Yeb Saño resigns from climate change commission
He seized the world’s attention in 2013 when he gave an emotional appeal at the United Nations conference in Warsaw, Poland. But on Earth Day, Naderev “Yeb” Saño said goodbye to being one of the country’s climate change commissioners.
In a statement released through the website rtcc.org (Responding to Climate Change), Saño said he was “leaving diplomacy to fight climate change.”
“Today, I wish to announce that I am stepping down as a commissioner of the Philippines’ Climate Change Commission. I will be working with different faith groups across the world, as part of the larger global climate movement,” he said.
Saño said that while Earth Day is “a day to celebrate,” it is also “a day to earnestly reflect on the state of our planet.”
He did not explain why he decided to leave the commission, which is the Philippines’ lead policy-making body on climate change.
Instead, he thanked the government for giving him “the opportunity and honor of serving the country.”
Pilgrimage to Paris
Saño said he is now tasked to lead The People’s Pilgrimage of OurVoices, a multi-faith campaign focused on climate change issues. The pilgrimage will culminate in a 60-day walk from Rome to Paris in time for the UN Climate Change Summit at the end of November 2015.
“Today, April 22, along with a group of Filipino pilgrims, we will do a symbolic 10-kilometer walk from the Shrine of Mary Queen of Peace to the Rizal Shrine in Manila,” he said.
In May, the group will cross San Juanico Bridge in the Visayas “as a symbolic departure from Tacloban and say farewell to the Philippines.”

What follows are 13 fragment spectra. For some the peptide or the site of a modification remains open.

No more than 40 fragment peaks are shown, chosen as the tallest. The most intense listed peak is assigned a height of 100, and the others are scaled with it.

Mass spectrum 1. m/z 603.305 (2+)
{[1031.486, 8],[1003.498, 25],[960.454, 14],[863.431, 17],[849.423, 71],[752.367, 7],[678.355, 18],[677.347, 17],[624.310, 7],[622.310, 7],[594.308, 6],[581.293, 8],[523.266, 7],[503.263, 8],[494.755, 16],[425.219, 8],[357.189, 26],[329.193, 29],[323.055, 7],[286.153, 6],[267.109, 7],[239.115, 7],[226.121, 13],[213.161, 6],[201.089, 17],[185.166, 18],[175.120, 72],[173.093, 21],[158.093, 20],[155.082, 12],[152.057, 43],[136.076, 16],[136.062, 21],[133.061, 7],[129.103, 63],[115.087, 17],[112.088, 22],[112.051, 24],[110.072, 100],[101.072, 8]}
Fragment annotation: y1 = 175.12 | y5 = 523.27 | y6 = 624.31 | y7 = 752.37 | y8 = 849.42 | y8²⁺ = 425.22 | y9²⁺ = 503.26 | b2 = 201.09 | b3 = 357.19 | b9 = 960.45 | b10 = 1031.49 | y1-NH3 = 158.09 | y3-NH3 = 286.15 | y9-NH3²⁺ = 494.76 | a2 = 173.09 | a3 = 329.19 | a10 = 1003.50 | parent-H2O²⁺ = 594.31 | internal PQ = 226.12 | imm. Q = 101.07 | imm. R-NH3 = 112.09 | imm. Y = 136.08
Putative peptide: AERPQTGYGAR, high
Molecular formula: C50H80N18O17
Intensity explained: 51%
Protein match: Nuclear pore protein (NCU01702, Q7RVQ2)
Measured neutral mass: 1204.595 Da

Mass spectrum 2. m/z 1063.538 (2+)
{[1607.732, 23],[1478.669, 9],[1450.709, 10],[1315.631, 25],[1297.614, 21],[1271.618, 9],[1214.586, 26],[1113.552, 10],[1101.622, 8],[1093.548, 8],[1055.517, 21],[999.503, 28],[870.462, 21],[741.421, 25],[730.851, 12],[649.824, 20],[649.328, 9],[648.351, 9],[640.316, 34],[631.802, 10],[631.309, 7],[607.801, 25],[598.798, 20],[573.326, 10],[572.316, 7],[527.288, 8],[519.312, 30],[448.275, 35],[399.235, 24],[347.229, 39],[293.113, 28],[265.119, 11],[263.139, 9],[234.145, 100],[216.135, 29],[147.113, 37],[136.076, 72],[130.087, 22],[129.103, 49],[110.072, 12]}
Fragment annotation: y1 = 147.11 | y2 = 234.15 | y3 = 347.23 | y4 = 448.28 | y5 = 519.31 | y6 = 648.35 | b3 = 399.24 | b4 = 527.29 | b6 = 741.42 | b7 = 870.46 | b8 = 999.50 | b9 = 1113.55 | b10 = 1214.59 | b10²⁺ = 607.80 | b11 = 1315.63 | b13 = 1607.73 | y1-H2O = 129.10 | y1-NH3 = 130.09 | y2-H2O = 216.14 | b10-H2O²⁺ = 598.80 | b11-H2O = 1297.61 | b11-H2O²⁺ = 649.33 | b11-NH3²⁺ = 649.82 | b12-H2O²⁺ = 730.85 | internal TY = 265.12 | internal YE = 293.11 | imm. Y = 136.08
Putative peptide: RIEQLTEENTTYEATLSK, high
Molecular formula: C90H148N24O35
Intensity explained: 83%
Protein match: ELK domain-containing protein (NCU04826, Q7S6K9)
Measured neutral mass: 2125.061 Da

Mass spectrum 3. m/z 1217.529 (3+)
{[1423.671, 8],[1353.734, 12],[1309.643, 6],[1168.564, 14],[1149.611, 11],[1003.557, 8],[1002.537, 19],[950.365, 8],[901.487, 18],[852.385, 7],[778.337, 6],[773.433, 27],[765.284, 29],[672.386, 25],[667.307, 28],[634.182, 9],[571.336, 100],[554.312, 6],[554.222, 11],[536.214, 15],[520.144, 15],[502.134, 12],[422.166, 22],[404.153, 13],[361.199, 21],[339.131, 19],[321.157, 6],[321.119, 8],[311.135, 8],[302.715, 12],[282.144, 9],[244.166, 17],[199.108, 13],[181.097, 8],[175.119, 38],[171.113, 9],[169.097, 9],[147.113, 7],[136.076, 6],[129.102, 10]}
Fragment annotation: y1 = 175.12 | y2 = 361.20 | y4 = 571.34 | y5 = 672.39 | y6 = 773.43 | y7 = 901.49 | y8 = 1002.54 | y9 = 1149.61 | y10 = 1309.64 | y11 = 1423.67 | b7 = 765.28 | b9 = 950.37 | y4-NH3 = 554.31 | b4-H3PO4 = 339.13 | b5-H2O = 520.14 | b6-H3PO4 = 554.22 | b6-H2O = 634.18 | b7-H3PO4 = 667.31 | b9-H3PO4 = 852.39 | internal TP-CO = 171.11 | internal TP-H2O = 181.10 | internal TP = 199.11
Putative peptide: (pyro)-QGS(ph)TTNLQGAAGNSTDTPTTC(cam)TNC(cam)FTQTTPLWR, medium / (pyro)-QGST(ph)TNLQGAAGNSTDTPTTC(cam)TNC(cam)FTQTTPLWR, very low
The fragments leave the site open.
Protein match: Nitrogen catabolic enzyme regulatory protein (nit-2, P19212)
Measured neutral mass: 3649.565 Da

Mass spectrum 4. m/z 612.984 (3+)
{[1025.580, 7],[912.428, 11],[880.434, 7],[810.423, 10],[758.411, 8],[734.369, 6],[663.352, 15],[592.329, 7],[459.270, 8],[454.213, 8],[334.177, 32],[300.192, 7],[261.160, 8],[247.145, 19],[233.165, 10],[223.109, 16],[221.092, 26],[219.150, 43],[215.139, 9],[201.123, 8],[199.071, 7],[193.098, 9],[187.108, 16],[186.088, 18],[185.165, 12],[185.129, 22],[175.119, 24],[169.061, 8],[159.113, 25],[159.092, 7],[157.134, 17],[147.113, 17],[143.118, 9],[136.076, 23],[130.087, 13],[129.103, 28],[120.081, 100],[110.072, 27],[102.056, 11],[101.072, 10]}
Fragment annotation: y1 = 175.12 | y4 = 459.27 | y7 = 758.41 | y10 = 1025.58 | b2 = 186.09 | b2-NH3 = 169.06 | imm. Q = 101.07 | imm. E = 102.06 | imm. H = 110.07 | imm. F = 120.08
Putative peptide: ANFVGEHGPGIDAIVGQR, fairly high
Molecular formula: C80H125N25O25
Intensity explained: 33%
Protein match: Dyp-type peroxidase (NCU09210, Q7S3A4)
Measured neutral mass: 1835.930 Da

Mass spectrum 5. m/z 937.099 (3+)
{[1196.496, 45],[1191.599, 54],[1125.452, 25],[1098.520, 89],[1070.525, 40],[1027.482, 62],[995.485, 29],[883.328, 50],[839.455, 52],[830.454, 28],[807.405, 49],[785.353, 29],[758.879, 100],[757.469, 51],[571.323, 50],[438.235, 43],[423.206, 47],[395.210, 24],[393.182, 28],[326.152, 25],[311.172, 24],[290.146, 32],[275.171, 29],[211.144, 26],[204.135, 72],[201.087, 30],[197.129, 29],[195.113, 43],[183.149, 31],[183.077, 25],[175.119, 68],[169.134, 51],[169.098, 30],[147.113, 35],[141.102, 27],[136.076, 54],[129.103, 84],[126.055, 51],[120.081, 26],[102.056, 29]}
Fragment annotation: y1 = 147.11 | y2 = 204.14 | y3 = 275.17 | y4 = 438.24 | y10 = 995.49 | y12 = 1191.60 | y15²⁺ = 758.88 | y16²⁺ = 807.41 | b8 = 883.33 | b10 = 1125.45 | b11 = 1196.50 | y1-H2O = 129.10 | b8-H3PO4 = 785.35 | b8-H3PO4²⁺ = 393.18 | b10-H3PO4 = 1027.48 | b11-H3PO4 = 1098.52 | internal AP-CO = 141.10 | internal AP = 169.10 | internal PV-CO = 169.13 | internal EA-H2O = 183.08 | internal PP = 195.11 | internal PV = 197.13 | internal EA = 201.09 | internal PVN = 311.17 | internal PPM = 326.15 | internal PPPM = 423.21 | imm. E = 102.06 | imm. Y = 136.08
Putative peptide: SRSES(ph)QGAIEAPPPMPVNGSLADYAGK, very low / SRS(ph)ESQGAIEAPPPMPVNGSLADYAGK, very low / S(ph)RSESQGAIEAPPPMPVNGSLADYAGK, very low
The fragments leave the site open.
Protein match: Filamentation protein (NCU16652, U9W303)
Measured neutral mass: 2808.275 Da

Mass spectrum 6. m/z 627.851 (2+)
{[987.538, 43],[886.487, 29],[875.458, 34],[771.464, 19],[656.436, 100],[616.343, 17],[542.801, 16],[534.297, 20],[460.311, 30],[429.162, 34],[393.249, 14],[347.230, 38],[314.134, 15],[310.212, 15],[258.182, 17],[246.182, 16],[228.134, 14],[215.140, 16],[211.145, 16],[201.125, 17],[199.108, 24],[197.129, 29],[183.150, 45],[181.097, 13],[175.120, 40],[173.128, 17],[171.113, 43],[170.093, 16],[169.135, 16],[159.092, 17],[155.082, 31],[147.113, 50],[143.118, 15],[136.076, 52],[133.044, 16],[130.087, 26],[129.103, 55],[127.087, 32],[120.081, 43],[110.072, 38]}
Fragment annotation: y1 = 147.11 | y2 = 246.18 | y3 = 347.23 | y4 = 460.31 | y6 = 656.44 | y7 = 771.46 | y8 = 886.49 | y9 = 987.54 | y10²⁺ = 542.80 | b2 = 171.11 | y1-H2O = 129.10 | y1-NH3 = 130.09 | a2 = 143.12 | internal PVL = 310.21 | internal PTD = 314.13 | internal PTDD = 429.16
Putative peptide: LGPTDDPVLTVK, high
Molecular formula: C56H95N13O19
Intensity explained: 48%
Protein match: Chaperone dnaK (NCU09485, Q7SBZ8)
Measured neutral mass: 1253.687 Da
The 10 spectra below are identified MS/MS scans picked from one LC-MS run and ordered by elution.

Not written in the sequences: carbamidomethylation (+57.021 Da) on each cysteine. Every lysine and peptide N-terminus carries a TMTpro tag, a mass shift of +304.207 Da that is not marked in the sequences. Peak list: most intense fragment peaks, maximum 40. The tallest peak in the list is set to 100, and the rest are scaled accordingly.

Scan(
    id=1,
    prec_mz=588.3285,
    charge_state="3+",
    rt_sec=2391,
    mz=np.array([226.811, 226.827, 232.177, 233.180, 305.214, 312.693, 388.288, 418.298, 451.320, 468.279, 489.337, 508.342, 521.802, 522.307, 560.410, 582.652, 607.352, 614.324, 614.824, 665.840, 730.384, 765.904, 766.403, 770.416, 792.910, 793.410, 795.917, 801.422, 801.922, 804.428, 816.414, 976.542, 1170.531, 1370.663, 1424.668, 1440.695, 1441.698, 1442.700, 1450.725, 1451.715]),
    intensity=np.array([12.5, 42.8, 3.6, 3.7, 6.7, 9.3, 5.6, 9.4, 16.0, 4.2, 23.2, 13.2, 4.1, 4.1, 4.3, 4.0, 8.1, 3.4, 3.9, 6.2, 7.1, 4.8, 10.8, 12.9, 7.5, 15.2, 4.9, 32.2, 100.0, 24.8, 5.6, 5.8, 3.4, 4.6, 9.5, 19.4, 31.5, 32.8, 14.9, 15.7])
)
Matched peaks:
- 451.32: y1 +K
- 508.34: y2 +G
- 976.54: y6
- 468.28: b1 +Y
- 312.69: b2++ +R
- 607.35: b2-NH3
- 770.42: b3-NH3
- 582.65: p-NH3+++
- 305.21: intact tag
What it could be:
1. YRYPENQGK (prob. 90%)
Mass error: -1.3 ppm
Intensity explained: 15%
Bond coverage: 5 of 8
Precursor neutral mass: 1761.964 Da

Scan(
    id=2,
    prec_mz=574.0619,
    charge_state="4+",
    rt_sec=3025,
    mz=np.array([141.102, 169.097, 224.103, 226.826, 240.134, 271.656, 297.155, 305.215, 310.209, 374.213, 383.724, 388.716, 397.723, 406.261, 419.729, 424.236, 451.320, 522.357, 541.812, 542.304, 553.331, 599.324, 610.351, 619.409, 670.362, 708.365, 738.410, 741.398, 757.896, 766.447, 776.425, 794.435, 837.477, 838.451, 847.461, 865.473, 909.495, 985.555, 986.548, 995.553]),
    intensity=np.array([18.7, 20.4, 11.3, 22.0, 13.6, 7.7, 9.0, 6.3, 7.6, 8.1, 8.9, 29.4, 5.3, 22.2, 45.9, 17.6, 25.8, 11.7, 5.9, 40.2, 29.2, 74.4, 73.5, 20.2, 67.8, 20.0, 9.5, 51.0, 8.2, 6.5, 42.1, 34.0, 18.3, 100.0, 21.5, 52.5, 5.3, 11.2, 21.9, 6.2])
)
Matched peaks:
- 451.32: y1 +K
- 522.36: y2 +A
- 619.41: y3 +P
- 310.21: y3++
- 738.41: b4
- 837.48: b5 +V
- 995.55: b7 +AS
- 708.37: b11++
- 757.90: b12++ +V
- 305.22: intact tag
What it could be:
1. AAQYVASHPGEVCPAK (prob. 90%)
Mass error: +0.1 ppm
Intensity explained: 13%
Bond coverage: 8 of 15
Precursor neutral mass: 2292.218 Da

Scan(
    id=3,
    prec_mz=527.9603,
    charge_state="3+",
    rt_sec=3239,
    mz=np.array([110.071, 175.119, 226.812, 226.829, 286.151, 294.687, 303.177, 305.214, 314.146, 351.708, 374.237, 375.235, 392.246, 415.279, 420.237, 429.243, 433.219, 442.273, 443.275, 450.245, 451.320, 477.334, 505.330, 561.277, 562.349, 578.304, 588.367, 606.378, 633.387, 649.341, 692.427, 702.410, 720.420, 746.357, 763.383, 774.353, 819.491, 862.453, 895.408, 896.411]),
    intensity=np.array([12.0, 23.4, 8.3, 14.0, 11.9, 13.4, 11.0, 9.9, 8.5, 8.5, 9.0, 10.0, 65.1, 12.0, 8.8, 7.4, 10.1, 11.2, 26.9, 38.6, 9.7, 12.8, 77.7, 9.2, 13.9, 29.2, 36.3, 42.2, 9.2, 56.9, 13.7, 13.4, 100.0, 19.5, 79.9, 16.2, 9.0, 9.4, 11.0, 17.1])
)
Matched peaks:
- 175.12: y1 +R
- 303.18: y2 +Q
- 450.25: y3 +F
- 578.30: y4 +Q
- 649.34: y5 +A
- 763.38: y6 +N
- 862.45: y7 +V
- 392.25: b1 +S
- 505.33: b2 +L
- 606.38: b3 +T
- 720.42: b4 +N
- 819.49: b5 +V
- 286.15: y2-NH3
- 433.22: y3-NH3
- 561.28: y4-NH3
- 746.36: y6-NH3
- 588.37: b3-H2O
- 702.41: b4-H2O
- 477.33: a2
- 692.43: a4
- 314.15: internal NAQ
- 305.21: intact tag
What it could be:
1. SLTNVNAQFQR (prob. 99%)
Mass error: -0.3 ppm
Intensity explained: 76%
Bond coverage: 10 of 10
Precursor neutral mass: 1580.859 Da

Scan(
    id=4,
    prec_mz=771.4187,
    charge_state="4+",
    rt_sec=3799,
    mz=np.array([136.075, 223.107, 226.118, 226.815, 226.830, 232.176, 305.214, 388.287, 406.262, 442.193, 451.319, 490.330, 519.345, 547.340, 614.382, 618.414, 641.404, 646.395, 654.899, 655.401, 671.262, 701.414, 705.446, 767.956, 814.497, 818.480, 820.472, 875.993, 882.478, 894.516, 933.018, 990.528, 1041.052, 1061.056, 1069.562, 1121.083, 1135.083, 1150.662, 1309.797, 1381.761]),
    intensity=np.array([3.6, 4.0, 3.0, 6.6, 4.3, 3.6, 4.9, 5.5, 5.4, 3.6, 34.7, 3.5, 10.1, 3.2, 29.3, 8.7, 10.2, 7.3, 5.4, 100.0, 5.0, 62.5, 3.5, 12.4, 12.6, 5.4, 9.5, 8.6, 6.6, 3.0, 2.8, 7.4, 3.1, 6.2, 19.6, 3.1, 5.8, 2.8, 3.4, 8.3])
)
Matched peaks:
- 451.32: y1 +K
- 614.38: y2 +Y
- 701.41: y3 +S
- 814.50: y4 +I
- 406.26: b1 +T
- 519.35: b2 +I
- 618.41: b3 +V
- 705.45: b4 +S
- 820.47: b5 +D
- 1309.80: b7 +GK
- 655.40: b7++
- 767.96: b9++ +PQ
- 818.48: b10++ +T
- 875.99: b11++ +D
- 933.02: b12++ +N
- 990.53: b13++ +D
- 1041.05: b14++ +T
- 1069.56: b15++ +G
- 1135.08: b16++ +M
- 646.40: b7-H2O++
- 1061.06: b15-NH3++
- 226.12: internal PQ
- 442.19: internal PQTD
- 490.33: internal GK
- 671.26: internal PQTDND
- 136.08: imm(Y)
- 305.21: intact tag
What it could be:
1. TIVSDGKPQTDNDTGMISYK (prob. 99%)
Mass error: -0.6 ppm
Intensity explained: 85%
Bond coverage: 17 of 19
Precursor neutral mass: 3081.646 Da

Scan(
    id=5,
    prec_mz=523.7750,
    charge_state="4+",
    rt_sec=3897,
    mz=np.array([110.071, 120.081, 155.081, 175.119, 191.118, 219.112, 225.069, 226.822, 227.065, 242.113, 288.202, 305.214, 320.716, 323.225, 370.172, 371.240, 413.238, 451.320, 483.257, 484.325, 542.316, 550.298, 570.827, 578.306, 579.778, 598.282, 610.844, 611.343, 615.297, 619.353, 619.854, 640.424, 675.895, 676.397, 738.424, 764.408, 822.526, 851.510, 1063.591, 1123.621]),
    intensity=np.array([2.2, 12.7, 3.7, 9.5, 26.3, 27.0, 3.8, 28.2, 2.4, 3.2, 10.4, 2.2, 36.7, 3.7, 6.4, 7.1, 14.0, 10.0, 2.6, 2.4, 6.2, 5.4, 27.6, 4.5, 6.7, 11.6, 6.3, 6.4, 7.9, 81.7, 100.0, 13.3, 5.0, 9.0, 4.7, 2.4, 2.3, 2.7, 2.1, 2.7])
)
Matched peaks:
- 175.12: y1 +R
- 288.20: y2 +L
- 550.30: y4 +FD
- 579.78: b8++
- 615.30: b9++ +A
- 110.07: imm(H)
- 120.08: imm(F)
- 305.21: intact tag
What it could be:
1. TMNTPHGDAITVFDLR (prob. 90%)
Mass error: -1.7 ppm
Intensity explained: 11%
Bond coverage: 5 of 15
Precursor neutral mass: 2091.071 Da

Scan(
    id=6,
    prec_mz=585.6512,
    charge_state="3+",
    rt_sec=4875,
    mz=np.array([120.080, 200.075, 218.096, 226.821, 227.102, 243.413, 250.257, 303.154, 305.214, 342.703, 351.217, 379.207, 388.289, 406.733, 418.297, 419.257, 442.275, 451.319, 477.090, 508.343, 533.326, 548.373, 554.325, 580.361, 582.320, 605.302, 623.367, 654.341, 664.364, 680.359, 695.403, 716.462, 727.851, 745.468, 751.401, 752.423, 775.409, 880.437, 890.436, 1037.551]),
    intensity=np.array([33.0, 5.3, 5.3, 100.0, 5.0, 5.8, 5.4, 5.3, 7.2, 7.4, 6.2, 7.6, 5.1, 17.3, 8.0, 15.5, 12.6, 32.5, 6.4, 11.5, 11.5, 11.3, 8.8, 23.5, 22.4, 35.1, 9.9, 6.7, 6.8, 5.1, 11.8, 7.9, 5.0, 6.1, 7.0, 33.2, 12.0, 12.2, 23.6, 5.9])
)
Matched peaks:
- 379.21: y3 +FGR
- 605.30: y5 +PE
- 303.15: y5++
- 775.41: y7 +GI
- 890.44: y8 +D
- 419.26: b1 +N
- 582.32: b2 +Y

The Filipino pilgrims will then visit Vanuatu, which was badly hit by Cyclone “Pam” and will later head to Korea, Thailand, Indonesia, the Great Barrier Reef, India, Rome, Africa and the Americas.
“Together, we will pay homage to global hotspots that are at risk from climate change, but that in equal measure celebrate compelling examples of climate leadership, solutions and climate resilience,” he said.
Saño said the actions of political and industry leaders “remain profoundly inadequate.” He said “the aspiration of a world powered by 100 percent renewable energy by 2050 is a dream we can and must build.”
What went before
While his decision in 2013 to give an emotional appeal during the two-week climate change talks in Warsaw drew praises from around the world, it was later revealed that he was reprimanded for what he did.
The Philippine Daily Inquirer reported that Climate Change Commission vice chair and secretary Lucille Sering berated him through an email.
“I hope you know what you are doing. I am, however, disappointed that you did not heed my request (for you) not to cry. I made this request a day before the opening. I believe you said yes. Kung hindi mo pala kayang ’di umiyak, sana hindi ka na nagsalita (If you couldn’t stop yourself from crying, you should not have spoken),” her email read.
Saño, during his Nov. 11, 2013, speech, cried as he blamed global warming for the devastation wrought by Supertyphoon “Yolanda” in the Philippines.
Sering said President Benigno Aquino III specifically instructed them to “show a picture of strength to calm fears.”
She said it was also wrong for him to embark on a hunger strike “until a meaningful outcome is in sight.” She said “declarations like that (have their) proper place” and that they should not “blackmail” into giving into their demands when they were sent there to negotiate. RC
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